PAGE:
10 AM: I succumb to the omnipresent holiday candy and have a Hersey’s Kiss.
1:30 PM: Time for lunch. I have the leftover sausage from yesterday with some greens left over from another meal. Kind of a bizarre mishmash, but it hits the spot.
6:30 PM: My shift made dinner that is “Paleo-friendly”—pot roast (and they didn’t use any flour or corn starch to thicken the juices). I steered clear of the potatoes, except for one that snuck in.
9:30 PM: Damn omnipresent holiday candy! Two more Hershey’s Kisses.
6:30 AM: Wake up at work and head home. The unit I was on didn’t get any calls last night, so I feel reasonably rested.
7:45 AM: Get home and make delicious coffee with cream, and also enjoy a couple of the holiday treats my partner made while I was at work: bacon, dark chocolate, and cashew bark, and a homemade peppermint patty. They are delicious, but not exactly a healthy breakfast. Oh well—it’s the “holiday season.”
11 AM: Finally getting around to a real breakfast of apple slices, bacon, and a fried egg.
2 PM: Hit the gym for some heavy squats, lunges, and situps. I do a lot of “squat therapy,” which basically consists of mobility work, before lifting. It feels great!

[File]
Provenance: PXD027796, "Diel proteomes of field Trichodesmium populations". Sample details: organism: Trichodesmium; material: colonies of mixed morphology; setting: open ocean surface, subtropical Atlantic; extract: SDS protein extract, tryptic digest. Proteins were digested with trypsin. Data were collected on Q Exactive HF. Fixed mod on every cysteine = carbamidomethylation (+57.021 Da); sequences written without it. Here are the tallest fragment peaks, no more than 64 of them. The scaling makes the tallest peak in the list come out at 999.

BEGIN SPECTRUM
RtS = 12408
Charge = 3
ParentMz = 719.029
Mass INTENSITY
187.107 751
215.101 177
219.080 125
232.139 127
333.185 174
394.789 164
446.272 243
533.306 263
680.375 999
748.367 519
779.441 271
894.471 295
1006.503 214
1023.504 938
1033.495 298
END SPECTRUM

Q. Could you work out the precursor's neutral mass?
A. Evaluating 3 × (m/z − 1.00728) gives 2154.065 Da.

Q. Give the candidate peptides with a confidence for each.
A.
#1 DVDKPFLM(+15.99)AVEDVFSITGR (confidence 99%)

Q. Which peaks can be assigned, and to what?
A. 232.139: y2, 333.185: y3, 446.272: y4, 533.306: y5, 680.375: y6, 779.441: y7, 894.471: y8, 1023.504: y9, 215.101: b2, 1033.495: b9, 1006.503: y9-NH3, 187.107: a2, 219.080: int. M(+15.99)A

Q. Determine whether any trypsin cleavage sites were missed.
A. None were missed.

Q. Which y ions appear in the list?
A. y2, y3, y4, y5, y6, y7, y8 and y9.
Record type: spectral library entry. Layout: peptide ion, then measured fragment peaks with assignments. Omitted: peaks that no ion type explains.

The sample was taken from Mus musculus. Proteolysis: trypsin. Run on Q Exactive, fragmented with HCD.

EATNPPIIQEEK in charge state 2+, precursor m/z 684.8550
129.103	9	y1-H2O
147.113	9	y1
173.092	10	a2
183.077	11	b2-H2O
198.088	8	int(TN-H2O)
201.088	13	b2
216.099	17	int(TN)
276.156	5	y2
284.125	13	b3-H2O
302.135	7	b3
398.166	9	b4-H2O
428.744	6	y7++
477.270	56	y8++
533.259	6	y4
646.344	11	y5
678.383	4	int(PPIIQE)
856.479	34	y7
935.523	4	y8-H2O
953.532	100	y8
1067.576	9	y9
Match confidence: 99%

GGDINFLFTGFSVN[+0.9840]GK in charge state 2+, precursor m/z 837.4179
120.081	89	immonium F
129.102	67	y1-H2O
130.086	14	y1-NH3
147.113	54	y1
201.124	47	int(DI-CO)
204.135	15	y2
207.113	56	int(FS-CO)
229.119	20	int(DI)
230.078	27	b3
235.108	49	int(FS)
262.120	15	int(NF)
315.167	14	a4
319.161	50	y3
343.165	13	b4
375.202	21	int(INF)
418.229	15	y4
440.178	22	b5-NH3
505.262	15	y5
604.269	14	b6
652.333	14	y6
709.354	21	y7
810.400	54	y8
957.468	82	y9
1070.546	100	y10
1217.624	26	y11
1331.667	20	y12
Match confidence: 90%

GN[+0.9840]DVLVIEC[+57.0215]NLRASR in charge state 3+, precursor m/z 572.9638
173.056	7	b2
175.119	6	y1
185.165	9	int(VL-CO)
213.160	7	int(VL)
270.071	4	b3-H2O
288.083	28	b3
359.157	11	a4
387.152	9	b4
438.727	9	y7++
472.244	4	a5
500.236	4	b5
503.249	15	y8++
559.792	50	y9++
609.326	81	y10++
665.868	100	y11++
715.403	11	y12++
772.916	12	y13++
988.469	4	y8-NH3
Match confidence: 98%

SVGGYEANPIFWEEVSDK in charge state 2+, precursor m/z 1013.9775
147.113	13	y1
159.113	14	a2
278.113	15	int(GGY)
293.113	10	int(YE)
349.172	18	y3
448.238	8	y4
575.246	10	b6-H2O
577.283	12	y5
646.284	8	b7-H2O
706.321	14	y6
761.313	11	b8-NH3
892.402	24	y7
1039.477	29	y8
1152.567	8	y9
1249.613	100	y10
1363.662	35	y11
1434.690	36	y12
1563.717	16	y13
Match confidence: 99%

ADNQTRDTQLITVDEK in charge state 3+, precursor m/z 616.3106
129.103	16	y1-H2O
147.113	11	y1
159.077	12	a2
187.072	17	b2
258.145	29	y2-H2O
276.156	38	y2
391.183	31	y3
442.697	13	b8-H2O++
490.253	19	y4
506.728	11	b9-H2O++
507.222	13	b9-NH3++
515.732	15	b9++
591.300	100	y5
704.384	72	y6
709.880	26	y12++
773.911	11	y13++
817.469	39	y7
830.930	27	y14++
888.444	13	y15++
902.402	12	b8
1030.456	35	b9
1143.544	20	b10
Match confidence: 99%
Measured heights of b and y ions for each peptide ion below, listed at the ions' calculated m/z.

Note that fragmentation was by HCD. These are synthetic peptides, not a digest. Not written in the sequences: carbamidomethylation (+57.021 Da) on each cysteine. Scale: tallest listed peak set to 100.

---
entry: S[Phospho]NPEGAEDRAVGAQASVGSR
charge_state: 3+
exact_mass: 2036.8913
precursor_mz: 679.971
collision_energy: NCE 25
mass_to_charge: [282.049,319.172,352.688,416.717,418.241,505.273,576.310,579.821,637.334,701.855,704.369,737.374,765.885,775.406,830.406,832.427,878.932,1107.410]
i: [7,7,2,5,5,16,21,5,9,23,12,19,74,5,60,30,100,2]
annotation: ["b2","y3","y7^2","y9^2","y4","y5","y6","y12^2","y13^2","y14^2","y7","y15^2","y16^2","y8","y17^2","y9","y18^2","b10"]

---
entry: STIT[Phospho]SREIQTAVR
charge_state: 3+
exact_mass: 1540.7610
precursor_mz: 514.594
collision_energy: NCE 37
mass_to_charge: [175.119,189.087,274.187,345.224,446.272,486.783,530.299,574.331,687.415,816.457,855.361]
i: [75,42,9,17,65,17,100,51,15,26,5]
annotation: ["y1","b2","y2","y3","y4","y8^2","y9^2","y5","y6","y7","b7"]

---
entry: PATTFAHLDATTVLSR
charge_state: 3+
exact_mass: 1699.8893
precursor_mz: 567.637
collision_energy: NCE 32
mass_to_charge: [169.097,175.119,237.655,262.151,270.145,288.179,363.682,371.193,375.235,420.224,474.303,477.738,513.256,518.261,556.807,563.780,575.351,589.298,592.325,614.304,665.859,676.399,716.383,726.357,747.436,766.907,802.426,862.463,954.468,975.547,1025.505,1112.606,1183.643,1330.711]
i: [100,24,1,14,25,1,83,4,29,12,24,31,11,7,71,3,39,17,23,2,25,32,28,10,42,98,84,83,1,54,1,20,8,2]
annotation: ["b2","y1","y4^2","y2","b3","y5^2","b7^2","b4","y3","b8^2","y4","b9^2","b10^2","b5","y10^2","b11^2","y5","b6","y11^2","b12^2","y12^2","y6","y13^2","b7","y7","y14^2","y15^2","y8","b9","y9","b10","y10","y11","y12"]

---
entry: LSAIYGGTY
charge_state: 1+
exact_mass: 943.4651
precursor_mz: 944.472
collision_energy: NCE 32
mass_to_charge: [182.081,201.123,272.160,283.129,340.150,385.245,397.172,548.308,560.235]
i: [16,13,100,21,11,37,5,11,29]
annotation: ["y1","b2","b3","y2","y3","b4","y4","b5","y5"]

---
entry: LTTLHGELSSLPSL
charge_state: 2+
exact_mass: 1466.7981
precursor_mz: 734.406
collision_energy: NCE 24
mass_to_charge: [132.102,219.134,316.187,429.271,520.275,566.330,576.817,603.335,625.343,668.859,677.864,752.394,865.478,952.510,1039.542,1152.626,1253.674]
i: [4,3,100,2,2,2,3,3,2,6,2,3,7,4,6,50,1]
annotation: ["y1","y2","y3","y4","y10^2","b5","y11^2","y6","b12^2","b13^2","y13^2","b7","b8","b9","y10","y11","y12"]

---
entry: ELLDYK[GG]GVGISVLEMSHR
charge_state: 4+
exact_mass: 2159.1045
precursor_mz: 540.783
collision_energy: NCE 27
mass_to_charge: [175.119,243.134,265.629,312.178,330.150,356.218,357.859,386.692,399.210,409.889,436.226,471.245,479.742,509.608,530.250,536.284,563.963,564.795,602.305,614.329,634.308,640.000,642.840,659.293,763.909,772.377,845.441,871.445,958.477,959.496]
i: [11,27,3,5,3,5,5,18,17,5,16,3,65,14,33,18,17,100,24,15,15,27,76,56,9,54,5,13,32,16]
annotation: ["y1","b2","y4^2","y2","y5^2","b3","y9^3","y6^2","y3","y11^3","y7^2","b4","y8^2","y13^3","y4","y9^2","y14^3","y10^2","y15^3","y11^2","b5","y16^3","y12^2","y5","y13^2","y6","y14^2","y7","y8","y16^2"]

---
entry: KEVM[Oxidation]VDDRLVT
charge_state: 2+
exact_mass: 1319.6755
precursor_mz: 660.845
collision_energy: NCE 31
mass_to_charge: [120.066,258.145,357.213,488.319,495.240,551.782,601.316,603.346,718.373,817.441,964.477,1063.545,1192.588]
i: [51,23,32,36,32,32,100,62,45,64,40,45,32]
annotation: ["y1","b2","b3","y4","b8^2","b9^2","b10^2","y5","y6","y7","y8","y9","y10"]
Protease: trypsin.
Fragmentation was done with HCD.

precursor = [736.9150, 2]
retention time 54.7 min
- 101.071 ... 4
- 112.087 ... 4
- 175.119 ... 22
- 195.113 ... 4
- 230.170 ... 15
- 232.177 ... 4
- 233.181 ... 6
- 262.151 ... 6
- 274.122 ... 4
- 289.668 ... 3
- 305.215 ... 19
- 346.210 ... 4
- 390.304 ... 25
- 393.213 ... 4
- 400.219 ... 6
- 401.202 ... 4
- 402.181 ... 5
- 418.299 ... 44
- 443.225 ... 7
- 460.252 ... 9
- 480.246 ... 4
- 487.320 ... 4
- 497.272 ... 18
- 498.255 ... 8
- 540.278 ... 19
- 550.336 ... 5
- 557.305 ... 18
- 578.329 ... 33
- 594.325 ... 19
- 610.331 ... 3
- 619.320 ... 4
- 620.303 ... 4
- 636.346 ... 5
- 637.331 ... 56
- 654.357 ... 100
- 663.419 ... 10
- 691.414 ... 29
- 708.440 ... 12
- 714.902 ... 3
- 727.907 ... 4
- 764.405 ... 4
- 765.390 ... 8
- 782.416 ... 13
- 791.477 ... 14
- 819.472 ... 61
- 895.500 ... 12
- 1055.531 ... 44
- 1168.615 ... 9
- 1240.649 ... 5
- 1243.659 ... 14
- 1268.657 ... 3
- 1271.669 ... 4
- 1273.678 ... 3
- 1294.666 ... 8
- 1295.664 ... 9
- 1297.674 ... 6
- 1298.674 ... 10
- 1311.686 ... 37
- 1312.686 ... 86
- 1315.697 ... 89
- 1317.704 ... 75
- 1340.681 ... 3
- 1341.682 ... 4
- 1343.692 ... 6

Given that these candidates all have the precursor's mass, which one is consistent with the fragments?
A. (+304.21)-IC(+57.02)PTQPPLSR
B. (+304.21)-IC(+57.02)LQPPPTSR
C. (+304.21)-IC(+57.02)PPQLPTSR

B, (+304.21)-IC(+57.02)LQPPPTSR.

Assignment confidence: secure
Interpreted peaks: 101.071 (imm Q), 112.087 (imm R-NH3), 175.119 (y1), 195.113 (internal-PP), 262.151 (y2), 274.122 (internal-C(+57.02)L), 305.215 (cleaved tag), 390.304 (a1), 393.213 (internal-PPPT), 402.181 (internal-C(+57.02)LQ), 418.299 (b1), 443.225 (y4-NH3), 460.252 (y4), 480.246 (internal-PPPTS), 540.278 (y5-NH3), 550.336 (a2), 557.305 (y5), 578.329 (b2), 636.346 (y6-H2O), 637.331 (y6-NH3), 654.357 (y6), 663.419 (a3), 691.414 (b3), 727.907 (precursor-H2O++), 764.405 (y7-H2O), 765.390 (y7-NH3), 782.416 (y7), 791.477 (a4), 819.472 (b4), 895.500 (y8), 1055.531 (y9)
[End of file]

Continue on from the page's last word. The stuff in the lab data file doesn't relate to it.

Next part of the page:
4 PM: Finally home from the gym and the grocery store, where I got the ingredients for our “Paleo Reuben in a bowl.” Since we skipped lunch, we are both pretty hungry, I wish it were magically ready! We put the corned beef in the oven right away to cook for a few hours.
7 PM: Okay, now I’m really starving. I have my partner, Kim, to thank, because dinner is ready and delicious! It consists of homemade sauerkraut, carrots, a Paleo Thousand Island dressing (yes, we make our own mayonnaise), and, of course, corned beef. It is amazing.
9 PM: I’ve been resisting the gingerbread man container full of treats all day. Time for another peppermint ball, and then a couple of fish oil capsules and bedtime.
6:20 AM: Wake up and make some coffee.
8 AM: Make the usual scrambled eggs and have half of an orange with them.
11 AM: I’m pretty sore from yesterday’s heavy squats, but I need to get up and get mobilized. I decide that a walk to the grocery store for some provisions is in order to iron out the legs and get some much-needed winter sunshine. It’s about a mile to the grocery store, and there is a fairly substantial hill. I keep a nice brisk pace.